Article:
Turning Pro


Predictions

 

It's that time of the year. In the next few weeks, you will see a lot of posts chock full of predictions for 2012.

We still have several weeks left in the year, days and hours when we can choose to make a difference, and yet, much of the attention is wrapped into the pursuit of what's next.

Social media predictions are the everyday person version of a thick McKinsey report. It is the hope that knowing "best practices" and what others are doing will allow one to compete successfully in the market.

In that case, you'll indeed have a self fulfilling prophecy — competition.

We trade assets, not hope.

So understanding the difference and constructing our narrative based upon it is a key component of how we learn to interpret developing trends.

All-inclusive approach

When your go to market is "all-inclusive", the dishes are lukewarm and overcooked, vegetables are military green, and there is a lot of stuff you'd never want as part of the selection.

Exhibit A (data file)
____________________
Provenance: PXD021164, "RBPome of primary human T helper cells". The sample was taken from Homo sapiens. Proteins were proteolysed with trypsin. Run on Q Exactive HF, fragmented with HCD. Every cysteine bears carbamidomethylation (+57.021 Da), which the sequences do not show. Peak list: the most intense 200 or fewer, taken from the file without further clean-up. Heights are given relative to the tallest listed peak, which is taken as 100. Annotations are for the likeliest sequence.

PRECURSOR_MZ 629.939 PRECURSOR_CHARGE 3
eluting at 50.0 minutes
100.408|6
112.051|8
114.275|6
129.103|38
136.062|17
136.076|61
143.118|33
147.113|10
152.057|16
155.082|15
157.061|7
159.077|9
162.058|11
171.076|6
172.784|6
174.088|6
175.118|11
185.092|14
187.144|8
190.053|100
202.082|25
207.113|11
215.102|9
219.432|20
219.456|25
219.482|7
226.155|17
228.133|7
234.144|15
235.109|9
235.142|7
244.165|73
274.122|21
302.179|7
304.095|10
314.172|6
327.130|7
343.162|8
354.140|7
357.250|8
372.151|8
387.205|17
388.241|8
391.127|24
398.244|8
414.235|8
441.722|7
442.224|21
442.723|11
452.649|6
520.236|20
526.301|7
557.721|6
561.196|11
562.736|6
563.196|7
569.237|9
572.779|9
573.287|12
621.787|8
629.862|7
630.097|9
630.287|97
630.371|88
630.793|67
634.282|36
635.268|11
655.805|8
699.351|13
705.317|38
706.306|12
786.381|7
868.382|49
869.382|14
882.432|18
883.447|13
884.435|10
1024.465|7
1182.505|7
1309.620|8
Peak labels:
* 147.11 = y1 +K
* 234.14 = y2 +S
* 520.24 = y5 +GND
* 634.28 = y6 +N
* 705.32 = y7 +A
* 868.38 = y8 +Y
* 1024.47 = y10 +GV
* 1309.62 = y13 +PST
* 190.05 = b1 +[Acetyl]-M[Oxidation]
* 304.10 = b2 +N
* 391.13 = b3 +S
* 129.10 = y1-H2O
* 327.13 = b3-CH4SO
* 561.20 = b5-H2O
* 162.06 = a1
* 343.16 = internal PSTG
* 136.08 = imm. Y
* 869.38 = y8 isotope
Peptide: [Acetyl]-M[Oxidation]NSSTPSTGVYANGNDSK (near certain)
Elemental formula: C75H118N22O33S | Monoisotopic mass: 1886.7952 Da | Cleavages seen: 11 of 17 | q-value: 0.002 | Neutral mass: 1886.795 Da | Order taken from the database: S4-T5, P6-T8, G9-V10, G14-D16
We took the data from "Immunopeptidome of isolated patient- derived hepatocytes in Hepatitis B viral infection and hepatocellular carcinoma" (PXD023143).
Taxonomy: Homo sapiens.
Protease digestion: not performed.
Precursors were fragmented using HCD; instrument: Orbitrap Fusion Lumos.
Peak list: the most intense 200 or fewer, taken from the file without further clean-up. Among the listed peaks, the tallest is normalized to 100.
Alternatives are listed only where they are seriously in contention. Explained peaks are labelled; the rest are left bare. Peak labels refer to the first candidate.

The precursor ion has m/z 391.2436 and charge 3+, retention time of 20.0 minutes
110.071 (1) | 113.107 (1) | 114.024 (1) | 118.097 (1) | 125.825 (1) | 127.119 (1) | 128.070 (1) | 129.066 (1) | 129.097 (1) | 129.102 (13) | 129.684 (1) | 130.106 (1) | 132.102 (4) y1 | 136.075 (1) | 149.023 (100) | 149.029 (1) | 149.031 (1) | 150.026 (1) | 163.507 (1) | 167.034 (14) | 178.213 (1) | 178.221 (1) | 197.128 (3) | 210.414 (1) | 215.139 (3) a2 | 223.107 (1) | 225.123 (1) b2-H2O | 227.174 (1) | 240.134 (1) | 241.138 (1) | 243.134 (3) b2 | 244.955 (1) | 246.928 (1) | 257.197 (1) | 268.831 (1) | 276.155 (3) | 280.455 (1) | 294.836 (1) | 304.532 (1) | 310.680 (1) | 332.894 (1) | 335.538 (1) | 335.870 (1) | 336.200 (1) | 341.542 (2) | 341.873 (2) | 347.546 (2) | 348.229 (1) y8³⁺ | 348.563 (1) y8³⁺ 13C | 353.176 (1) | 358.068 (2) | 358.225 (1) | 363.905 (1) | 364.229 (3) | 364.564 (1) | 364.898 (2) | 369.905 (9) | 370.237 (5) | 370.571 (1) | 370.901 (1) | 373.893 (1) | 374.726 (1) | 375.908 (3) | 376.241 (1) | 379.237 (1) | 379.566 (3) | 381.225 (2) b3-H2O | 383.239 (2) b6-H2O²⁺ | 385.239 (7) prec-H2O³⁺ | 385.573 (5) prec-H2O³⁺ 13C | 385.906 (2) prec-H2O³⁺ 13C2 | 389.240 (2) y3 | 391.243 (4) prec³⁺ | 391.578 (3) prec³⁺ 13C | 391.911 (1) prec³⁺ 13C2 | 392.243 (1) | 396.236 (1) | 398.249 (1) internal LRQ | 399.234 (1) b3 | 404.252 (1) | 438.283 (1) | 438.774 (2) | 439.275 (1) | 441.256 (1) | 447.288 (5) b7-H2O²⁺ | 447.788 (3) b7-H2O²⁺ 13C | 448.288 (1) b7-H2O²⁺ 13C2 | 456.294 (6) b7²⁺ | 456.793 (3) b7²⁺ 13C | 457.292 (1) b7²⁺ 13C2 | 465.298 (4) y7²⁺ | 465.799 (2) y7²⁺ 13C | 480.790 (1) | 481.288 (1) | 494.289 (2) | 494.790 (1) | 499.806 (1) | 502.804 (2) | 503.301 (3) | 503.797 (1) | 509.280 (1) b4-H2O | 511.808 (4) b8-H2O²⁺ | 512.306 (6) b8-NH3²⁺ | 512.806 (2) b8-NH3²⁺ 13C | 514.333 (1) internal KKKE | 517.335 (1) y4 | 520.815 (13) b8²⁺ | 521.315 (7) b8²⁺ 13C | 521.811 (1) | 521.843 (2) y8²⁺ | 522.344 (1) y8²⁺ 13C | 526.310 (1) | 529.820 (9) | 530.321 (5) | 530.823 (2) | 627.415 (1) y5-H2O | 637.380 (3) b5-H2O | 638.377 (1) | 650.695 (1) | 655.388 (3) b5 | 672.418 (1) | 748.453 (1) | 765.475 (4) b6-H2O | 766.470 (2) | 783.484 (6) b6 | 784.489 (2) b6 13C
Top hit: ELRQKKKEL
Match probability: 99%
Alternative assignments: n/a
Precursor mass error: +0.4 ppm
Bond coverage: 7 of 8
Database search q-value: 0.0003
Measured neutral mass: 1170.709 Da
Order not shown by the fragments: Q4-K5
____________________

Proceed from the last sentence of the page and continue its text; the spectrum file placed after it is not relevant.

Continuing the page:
All content can be useful. Its usefulness is determined by applicability to your business. Do you have the time and resources to parse the gold nuggets from the rest?

I often hear the argument that you won't know it until you see it, which is a bit of a cop out. Serendipity is the how and the direct result of asking a specific why question.

Even when confronted with a buffet, you are called upon to choose.

Laser-focused approach

To focus is to be able to see clearly. Having a laser-focused approach means you are concentrating on the activities that are a good investment of your energy.

Take a look at the media diet of people who have a considerable creative output, and you will see their approach is very focused. A key theme, question, or point of view is the lens used to parse the inflow of content.

Focus is the query set: what turns data into information. You know first, then you see it.

Topical focus is based on an internal compass, the direct result of knowing what you're trading and being creative about how you combine your assets to increase your capacity for making better promises.

You can be laser-focused and immersed in flow.

Turning pro 

How do you know which approach is for you? Here's where turning pro will help you decide.

Because when we make predictions we end up looking either at a version of ourselves of the past or a wish for the future. See if you recognize longing for the past successful versions and hope/wish for the future in these examples:

  • "The world potential market for copying machines is 5,000, at most," said IBM to Xerox in 1959.
  • "[Apple's iPhone] is the most expensive phone in the world and it doesn't appeal to business customers because it doesn't have a keyboard which makes it not a very good e-mail machine…"